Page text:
Bullying is not ok.
On Friday, Gov. John Hickenlooper signed HB1254, which requires all public schools to adopt anti-bullying policies. The legislation had pretty broad support but showed up on the radar of some Christian groups because it specifically includes lesbian, gay, bisexual and transgender students for protection.
We all know teenagers can be nasty, and that mere passage of a law will not bring an automatic halt to bullying in schools. The civil rights act passed in 1964 did not end racism in America.
But there is a point in movements — and there has been an anti-bullying movement — when it’s important that a society, through its government, makes an official declaration about right and wrong. That’s why HB 1254 is important.
“You have to name something in order to work on fixing it,” said Shawna Rae Kemppainen, executive director of Inside Out Youth Services of Colorado Springs, one of a large coalition of groups that lobbied for the bill.
Others groups included the Colorado Association of School Boards, the Colorado Association of School Executives, the Colorado Education Association, and the American Federation of Teachers.
Kids are bullied for lots of reasons, but there’s no doubt that being ostracized or put down because of one’s sexual orientation is one of the most common factors.
In a statement released last week, Kemppainen cited research that says for each youngster bullied because of his or her sexual orientation, there are four straight kids bullied merely because someone perceives them to be a member of some sexual identity minority group.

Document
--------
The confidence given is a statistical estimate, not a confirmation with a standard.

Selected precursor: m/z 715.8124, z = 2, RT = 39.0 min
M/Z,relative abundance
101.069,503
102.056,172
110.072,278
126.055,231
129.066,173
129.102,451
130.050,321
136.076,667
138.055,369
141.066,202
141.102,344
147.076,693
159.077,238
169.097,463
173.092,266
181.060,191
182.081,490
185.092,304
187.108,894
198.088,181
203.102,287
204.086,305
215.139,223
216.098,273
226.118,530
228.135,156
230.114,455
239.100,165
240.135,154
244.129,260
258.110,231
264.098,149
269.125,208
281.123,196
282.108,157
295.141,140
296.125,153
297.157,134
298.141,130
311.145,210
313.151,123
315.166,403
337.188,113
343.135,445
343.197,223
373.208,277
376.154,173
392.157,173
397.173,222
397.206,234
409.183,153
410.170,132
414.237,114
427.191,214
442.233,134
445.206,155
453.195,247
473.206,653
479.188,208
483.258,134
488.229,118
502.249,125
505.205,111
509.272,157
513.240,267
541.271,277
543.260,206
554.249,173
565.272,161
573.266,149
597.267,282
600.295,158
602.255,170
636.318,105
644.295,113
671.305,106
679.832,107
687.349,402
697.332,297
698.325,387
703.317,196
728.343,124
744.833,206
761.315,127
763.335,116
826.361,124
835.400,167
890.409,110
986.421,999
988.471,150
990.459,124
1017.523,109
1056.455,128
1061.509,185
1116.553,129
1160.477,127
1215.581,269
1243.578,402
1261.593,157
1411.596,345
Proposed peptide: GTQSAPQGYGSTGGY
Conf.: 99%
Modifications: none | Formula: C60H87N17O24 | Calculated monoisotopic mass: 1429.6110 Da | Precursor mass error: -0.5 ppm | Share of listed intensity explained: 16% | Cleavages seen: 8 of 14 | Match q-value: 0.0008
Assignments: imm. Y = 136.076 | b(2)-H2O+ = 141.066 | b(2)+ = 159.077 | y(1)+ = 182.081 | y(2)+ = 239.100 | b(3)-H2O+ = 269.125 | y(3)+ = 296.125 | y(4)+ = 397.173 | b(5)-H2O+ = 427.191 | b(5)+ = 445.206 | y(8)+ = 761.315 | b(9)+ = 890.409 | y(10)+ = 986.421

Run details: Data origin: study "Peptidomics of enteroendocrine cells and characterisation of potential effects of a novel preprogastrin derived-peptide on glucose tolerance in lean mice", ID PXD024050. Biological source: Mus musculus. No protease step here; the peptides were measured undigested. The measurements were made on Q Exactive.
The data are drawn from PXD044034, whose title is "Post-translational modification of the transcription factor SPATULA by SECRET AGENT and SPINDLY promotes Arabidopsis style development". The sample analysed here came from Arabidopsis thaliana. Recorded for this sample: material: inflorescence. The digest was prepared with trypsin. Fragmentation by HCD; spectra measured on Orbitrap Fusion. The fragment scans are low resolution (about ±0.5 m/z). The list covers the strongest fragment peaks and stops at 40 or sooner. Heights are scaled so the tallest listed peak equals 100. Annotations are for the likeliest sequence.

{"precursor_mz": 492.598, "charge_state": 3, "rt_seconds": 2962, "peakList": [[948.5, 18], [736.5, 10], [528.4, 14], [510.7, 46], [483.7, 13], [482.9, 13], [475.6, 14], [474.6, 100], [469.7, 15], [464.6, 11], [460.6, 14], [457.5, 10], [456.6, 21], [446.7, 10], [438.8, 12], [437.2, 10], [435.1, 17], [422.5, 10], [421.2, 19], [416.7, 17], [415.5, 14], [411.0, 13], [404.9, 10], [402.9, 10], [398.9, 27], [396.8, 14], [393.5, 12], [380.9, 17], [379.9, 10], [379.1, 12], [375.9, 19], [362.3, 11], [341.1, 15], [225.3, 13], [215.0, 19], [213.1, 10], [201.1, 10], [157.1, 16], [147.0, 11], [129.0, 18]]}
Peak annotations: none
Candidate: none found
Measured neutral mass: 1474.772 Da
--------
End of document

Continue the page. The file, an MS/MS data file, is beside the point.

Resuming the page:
“Fewer than half of school principals say that gender identity is a part of their anti-bullying policy,” Kemppainen said.
Bill sponsor State Sen. Pat Steadman, D-Denver, said the legislation “sends a clear message that bullying is no longer an adolescent rite of passage but a serious problem that will not be tolerated in our schools.”
The Columbine High School tragedy taught us bullying can push some kids terribly astray. We know numerous teen suicides have been linked to bullying. Sure, generic anti-bullying policies have been in place, but it’s a good thing to be specific: Hey bullies, leave the LBGT kids alone.
“Adults have a responsibility to make sure schools are safe,” Kemppainen said.
We sure do.
You can disapprove of someone’s lifestyle, but you don’t get to bully them over it. It’s a message for kids, for sure, but it’s also a message too many adults have not learned.
For a long time we’ve been resigned to bullying, as if nothing can be done about it.
But we can do something, and HB 1254 is a start.